MarEx correspondent Mia Bennet is attending this week’s Arctic Energy Summit in Alaska:
It felt like somebody had died.
Such was the mood on the frigid floor of the Arctic Energy Summit this morning. The biannual conference opened today in Fairbanks, Alaska, in the Carlson Center sports arena, where the heating hadn’t yet been turned on and where news of Shell’s withdrawal from Alaska’s Chukchi Sea was making waves. When Nils Andreassen, Executive Director of the Institute of the North, gave one of the opening speeches, he intoned, “After some of the headlines in the papers this morning, I’d like to ask for a moment of silence.”
For a brief second, some might have thought he was grieving for Shell’s decision to withdraw from the Arctic following an unsuccessful exploratory drilling season at the Burger J prospect in the waters north of Alaska. Andreassen quickly clarified that the moment of silence was “to reflect on the complexity of being in the Arctic and whether you’re for or against some of the decisions that take place.” As the audience bowed their heads in silence, though, one could imagine bells tolling up and down the state as Shell packed up for good.
After years of abortive attempts and finally managing to drill an exploratory well this summer, Shell claims did not find enough oil to justify continued exploration. In its press release, the company also blamed high costs and “the challenging and unpredictable federal regulatory environment in offshore Alaska.” Others rumored that Shell was looking for an excuse to get out of the Arctic because of so much negative press, particularly from environmentalists. Regardless of the actual reasoning, Shell’s decision caused disappointment for many leaders of regional native corporations and politicians in Alaska.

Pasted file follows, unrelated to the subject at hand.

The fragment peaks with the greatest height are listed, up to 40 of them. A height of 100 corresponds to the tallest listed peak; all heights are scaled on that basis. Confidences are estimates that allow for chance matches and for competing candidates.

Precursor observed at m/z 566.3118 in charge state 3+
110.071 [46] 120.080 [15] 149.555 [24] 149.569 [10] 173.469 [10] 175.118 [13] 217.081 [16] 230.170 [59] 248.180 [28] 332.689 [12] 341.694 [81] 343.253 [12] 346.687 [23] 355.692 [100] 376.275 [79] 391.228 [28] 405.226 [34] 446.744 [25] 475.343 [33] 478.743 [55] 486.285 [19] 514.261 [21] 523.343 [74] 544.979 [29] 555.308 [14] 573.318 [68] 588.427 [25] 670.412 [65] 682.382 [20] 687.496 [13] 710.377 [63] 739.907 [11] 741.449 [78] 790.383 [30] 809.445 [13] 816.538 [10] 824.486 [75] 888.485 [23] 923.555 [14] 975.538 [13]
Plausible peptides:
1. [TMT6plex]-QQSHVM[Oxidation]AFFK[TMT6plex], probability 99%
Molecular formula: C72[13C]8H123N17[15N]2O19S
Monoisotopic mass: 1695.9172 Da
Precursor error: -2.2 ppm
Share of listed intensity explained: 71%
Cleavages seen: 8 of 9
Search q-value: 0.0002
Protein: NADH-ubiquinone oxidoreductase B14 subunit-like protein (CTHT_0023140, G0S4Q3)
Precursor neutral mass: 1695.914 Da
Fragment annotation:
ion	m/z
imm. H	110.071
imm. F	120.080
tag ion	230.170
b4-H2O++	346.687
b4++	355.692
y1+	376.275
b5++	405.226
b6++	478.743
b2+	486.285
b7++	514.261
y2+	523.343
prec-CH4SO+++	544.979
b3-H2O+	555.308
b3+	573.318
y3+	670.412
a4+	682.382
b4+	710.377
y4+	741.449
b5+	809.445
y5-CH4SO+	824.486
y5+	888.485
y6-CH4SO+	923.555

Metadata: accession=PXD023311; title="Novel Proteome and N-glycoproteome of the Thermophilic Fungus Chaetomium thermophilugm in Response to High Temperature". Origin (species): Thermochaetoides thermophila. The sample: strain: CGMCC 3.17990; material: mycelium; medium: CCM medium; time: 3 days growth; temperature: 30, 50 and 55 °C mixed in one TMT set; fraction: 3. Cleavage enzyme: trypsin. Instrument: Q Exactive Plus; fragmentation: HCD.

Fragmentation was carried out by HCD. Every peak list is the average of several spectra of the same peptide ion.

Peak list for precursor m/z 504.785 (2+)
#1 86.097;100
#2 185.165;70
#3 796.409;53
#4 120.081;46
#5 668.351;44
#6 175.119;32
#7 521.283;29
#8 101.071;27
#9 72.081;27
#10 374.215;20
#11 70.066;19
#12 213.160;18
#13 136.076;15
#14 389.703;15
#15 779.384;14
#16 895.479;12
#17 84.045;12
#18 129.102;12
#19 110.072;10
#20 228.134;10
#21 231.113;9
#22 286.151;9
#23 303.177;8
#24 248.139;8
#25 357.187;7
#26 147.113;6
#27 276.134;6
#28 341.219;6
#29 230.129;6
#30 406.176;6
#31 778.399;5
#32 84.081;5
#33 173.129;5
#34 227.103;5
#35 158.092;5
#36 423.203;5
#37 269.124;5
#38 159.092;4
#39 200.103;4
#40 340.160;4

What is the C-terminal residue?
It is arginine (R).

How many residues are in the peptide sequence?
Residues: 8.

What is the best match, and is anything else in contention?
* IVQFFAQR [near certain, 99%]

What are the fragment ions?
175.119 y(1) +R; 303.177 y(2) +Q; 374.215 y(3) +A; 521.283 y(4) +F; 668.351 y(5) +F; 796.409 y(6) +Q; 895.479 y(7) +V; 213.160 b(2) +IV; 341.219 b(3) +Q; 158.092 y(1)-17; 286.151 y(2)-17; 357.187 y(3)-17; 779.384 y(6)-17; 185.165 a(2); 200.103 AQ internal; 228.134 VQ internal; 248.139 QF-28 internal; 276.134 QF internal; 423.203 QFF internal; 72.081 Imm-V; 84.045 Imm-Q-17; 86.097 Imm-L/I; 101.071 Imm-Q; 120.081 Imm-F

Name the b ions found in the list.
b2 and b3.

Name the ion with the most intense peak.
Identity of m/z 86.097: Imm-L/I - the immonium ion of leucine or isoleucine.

At the Arctic Energy Summit, Rex Rock, President and CEO of the Arctic Slope Regional Corporation (ASRC, one of twelve regional native corporations), expressed defeat. “We were pleased that Shell was able to finally able to clear some of its regulatory hurdles and head back to the Chukchi Sea earlier this summer. However, along with Shell, we are disappointed to see the exploratory drilling at the Burger J prospect not turn out as we had hoped,” he stated.
Senator Lisa Murkowski, who spoke at the icebreaker reception for the Energy Summit last night, tweeted:
The fixed infrastructure of oil
Arctic Energy Summit is a place for industry executives, academics, practitioners and politicians to discuss how to get more energy out of the North and how to provide its communities with more, too. Renewables have almost just as big a presence as oil, with hydropower, geothermal and wind energy often generating a lot of excitement. But the conversation tends to center on what will be the next advance – be it a new oil field, a new regulatory change or a new renewable technology – that will allow us to sustain our current lifestyles rather than trying to alter how we think about consumption and extraction, as a colleague pointed out.